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Jehovah's Witnesses driven out of school in Batam for lack of patriotism


Two students refused to salute the national flag and sing the anthem, acts their faith deems idolatrous. For the local education agency, this “is against our obligation as Indonesians.” Meanwhile, police are investigating whether the fact “was part of a treason attempt or of not recognising the state”.

 

Jakarta (AsiaNews/Agencies) – The Batam Education Agency has expelled two students from a state junior high school for not showing love of country.

By refusing to salute the national flag, sing the anthem, or attend religious classes, the two were following their religious beliefs as Jehovah’s Witnesses.

The school’s committee chief, Dadang, told local media that the two senior students had abstained from the activities in question since they started school.

“We had organised a series of meetings to discuss this issue,” he said, “but their parents keep defending their actions by saying they did it because of their beliefs. However, they want their kids to keep studying at this school.”

The first meeting occurred on 20 November, the last on 25, the school official said. The Batam Education Agency, the Religious Affairs Ministry, the Batam Education Council, local Police, the Indonesian military and the Batam Child Protection Commission (KPPAD) sent representatives.

The Education Agency chief Hendri Arulan said that everyone agreed to expel the students “because of our concerns regarding their Indonesian nationalism.” In his view, “The refusal to salute the national flag or sing the national anthem is against our obligation as Indonesians.”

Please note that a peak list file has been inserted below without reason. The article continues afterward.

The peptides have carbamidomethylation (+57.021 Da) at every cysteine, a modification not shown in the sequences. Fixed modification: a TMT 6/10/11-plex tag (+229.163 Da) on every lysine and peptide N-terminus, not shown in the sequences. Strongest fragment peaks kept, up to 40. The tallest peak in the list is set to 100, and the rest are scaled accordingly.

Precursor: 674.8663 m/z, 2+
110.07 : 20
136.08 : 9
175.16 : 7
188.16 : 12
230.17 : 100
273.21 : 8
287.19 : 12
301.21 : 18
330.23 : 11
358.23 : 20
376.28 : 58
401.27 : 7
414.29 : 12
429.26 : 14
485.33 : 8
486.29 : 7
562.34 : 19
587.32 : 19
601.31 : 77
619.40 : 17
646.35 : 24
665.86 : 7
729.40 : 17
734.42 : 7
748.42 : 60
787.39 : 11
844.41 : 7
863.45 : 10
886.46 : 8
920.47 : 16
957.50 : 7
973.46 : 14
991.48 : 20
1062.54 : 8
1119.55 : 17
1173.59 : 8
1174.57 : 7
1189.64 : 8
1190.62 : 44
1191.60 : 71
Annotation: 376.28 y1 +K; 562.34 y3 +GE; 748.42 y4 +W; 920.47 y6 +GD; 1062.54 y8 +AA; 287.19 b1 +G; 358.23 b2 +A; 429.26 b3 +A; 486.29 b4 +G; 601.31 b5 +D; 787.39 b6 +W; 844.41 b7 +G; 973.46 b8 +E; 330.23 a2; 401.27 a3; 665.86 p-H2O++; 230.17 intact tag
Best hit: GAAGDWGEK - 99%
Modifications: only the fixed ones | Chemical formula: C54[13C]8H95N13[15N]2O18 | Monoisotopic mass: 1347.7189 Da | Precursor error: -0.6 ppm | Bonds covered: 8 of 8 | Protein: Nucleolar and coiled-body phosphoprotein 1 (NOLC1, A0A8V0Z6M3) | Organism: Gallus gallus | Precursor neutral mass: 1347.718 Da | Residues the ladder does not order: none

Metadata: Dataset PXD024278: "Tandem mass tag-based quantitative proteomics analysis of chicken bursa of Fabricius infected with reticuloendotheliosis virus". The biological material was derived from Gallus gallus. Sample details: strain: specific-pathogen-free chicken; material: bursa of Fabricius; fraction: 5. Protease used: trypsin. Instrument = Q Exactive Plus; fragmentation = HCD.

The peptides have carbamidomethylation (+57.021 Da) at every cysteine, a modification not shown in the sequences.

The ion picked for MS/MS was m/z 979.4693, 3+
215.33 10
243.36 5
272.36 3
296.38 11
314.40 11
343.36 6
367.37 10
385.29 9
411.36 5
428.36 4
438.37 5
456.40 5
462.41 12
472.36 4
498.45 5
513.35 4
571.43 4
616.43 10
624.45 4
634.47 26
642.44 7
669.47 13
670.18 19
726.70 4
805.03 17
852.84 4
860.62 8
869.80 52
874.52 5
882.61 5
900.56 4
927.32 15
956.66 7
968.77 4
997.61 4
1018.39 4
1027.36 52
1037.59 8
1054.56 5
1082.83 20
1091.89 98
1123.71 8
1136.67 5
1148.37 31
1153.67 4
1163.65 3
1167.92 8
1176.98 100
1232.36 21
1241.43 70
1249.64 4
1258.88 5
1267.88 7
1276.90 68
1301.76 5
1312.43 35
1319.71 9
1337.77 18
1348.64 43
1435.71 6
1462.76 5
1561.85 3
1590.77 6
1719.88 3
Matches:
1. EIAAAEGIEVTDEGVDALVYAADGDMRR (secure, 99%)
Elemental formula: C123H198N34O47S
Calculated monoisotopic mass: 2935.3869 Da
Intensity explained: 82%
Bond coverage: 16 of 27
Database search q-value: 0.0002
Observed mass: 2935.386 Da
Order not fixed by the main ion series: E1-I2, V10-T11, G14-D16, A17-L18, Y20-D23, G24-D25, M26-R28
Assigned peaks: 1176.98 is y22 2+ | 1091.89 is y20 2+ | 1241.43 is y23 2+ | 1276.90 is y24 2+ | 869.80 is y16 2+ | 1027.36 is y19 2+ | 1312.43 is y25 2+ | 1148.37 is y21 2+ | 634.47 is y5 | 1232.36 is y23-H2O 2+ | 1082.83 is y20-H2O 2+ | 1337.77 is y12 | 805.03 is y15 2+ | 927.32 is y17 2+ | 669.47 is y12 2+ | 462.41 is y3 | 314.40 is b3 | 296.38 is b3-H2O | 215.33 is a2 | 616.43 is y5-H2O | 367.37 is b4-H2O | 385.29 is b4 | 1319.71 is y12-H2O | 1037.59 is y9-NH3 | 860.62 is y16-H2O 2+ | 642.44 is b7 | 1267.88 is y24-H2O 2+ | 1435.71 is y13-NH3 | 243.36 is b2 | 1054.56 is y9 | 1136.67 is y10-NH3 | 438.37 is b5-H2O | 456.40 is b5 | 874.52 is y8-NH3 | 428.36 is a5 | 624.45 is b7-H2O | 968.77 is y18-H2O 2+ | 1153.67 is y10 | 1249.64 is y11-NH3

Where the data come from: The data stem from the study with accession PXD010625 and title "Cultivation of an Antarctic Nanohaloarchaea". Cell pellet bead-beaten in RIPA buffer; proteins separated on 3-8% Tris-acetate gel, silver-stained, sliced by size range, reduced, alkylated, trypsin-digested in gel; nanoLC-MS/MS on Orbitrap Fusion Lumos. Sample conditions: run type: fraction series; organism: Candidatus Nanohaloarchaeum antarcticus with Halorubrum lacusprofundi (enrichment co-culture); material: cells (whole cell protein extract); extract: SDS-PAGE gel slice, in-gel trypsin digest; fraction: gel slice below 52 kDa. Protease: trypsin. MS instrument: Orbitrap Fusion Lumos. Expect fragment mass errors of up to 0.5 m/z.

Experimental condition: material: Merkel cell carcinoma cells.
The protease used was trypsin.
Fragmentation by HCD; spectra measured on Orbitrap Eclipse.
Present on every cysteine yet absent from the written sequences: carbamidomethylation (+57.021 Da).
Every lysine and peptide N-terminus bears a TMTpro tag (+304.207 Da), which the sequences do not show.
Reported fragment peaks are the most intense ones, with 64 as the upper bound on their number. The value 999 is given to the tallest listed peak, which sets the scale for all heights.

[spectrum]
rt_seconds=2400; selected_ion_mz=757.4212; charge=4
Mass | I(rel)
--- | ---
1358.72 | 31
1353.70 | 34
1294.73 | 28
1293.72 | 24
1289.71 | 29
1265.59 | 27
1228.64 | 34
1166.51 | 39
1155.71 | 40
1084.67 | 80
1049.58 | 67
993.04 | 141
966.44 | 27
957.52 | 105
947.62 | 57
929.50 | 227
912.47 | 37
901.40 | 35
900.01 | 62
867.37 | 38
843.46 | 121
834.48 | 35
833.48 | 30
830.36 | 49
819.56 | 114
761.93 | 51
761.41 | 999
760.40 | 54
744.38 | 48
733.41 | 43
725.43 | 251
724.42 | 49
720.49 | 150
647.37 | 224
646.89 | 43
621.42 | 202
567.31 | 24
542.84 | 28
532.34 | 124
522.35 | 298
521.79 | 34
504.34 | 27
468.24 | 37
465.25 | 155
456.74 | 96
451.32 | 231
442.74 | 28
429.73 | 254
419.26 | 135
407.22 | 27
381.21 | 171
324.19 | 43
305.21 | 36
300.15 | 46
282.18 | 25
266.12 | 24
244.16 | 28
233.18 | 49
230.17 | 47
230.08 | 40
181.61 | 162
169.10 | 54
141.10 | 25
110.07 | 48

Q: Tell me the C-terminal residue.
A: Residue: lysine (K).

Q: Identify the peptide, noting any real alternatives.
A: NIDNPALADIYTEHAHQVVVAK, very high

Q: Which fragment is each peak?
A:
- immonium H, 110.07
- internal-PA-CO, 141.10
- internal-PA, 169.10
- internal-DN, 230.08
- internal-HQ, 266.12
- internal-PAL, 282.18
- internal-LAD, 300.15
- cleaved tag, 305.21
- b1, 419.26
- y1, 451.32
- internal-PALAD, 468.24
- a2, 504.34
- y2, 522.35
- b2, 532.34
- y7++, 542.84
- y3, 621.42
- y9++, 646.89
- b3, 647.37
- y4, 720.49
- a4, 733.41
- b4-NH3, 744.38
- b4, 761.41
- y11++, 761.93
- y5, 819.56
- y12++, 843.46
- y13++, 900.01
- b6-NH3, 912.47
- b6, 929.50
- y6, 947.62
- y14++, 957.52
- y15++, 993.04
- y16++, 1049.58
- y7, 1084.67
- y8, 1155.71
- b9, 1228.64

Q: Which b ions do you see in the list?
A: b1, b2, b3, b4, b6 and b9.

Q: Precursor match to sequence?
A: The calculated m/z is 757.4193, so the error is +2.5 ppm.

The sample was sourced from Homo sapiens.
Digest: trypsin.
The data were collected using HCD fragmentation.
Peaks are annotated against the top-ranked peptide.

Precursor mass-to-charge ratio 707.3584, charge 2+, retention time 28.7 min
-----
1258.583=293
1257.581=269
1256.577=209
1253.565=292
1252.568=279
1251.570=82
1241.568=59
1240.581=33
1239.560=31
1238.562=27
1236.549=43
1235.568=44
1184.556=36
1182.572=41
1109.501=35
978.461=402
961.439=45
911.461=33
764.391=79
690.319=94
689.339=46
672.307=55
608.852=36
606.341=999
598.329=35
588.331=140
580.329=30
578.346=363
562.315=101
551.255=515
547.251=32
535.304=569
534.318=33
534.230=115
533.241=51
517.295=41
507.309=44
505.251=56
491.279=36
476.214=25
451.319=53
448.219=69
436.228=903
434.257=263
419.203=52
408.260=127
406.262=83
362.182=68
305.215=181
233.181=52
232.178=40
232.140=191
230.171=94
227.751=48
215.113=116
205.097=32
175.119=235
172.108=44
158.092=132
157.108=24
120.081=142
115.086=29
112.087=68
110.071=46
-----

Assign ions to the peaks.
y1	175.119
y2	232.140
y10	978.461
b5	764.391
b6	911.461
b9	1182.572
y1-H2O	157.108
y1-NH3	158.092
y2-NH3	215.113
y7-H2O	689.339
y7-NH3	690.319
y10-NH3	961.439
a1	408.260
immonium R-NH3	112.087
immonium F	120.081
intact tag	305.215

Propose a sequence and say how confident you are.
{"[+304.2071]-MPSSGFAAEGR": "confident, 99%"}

A KPPAD commissioner, Erry Syahrial, said the expelled students had the option of finishing their studies through the Kejar Paket B equivalence test to get their secondary education certificates.

Their failure to respect “the national flag and sing the national anthem won’t spread to other children,” he said, adding that the “children are the victims of their parents’ teaching”. 

Some 200 children now in school in Batam are Jehovah’s Witnesses, but there are no reports, Syahrial explained, about other students acting like the expelled students.

For Chablullah Wibisono, chairman of the Riau Island Interfaith Communication Forum, there each religion has aspects with the potential to pit believers against national values. 

“We will discuss this issue with the Communion of Churches in Indonesia (PGI) so we can come up with a solution by which we can practice our religion and respect the country at the same time,” Chablullah explained. 

Meanwhile, the local police will continue to investigate the case. “Since this happened because of the religious dogmas,” said a police spokesperson, “we have to examine this further so we can determine if it was part of a treason attempt or of not recognising the state”.

Indonesia is home to more than 28,000 Jehovah’s Witnesses divided in 492 communities. According to their faith, bowing before a flag or saluting it and the national anthem are a form of idolatry, a religious act that gives the State, not God, the power of salvation.

Just by standing people are taking part in the ceremony. Hence, Jehovah’ Witnesses who wish to be respectful observers simply sit in silence.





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